Film review – Terminator Genisys




The latest attempt at rebooting the Terminator series, Genisys picks up from T2, completely ignoring the two more recent movies. Starring Arnold Schwarzenegger, Emilia Clarke, Jai Courtney and Jason Clarke.

Time travel.
A hot topic in Hollywood with a slew of recent movies focusing on the infinite possibilities and limitless parallel universes created by a billion different decisions, changes in direction and beats of a butterfly’s wings …
Project Almanac examined in detail a handful of scenarios as a bunch of teenagers tried to rectify their own mistakes when dabbling with their recent real life disappointments.
The Time Traveler’s Wife centred more on the emotional effects on a relationship and how time itself impacts on love.
Predestination wove a fascinating web of intrigue and kept the audience guessing through the length of the movie, ultimately revealing a truly shocking but inspired twist to end all twists at its conclusion.
Hot Tub Time Machine was pure slapstick, allowing the viewer to suspend reality for an hour and a half and imagine what it would be like to play with time …

So, what of Terminator Genisys ?
Well, from a script point of view, the movie is pure gobbledygook. Do not watch TG hoping for well-balanced, plausible Wellsian analysis or insight. Whenever the subject comes up – for the most part, early in the movie, thankfully – it’s best just to put your fingers in your ears and go “lalalalalalalalalalalala” until the next explosion.
If you attempt to follow any of the actual timeline premises you’ll tie yourself in knots.
All you need to know is this:
1. There’s a time machine
2. John Connor’s gonna use it
3. He’s sending his best soldier back to protect his mother
4. The past has changed
That’s it.
Now sit back and enjoy the ride.


Once the initial set-up is out of the way, we discover that the previously vulnerable Sarah Connor – a mild, timid waitress in the original version – is now a ballsy, switched-on Tank-Girl-on-steroids. Played fittingly enough by Game Of Thrones‘ Daenerys herself, Emilia Clarke, she’s already a few steps ahead of her would-be protector, Kyle Reese (Jai Courtney) in that she knows what was supposed to have happened thanks to her existing guardian, “Pops” – or Arnie, as we like to call him. Having been by her side ever since her parents were killed while she was still a small child, the T-800 has been looking out for her ever since.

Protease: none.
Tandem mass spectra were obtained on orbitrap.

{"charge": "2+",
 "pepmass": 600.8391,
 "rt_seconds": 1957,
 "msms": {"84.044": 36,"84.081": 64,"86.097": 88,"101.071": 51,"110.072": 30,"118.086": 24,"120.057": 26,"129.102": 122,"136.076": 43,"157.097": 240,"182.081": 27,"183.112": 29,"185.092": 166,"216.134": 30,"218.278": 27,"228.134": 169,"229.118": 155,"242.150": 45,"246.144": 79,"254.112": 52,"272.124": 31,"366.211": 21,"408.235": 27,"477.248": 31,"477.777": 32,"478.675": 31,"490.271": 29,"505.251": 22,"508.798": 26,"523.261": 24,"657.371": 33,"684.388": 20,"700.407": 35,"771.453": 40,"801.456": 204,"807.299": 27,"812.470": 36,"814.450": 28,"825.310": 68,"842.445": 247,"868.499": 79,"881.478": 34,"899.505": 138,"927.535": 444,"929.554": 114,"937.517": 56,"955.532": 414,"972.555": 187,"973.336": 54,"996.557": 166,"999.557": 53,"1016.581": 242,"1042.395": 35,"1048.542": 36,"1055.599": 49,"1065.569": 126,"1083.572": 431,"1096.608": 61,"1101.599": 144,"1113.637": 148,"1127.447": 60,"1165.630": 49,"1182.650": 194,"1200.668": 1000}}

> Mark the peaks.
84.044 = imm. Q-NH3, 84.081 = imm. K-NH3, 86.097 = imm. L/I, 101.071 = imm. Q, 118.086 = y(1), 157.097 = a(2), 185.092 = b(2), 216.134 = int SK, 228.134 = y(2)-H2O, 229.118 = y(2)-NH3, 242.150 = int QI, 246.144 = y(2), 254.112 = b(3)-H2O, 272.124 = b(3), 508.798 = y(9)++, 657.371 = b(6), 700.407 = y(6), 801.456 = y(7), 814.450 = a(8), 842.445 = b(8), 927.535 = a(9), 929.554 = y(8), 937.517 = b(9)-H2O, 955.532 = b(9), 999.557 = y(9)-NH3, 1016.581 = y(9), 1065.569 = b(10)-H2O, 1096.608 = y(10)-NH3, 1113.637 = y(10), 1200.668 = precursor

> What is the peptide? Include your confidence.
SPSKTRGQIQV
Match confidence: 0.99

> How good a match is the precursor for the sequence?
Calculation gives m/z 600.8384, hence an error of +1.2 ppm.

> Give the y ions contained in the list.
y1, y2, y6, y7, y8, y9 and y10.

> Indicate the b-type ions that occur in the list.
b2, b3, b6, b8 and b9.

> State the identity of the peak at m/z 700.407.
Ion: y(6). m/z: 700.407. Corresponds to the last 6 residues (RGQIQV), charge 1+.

From hereon in, the story gets ever more twisted and convoluted, borrowing heavily from Terminator 2 in that there’s not one, but two shape-shifting later models shadowing Sarah, hunting her down while the hapless “old, but not obsolete” Pops and the human, Reese, attempt to keep her safe.
There’s another jump in time, a lot of waiting around for Pops in the meantime – which he puts to good use building a bunker stocked with a massive arsenal – and then we’re on to the home strait with the aim being – as ever – to put an end to Skynet’s dastardly plan to take over the world and rid it of all humanity once and for all.


So far, so shlocky.
In truth, this is a distinctly average action caper. As you might expect, there’s some superb CGI work – especially during a fight between two versions of the T-800 early on – lots of set pieces, a decent car/bus chase across the Golden Gate Bridge and loads of bonkers tech stuff for the nerds.
There is one saving grace, albeit a fairly small one: the humour in the script.
The tension between Reese and Pops is more than palpable – it’s writ large for the most part and as the former’s closeness with Sarah ramps up through their various mutual scrapes, the latter becomes ever more distrustful. The light relief comes not only in the dialogue between the three of them, both as a group but also in one-on-ones, but also because Connor has been training her pet Terminator to “blend in” over the years.
His attempts at an ingratiating smile are hilarious and sees Arnie playing up his comic potential for the first time since Twins.
Schwarzenegger also gets some killer one-liners.
Of course, some of them are obvious – the “greatest hits” from the first two movies – but there’s a number of others that are genuine laugh-out-loud moments, which is surprising given the overall earnest feel of this picture.

All in all, Terminator Genisys is a watchable popcorn flick, but nothing more.
It’s no better than T3, slightly better than Salvation, but nowhere near – not even in the same league – as either the superb original or its flawlessly superior sequel.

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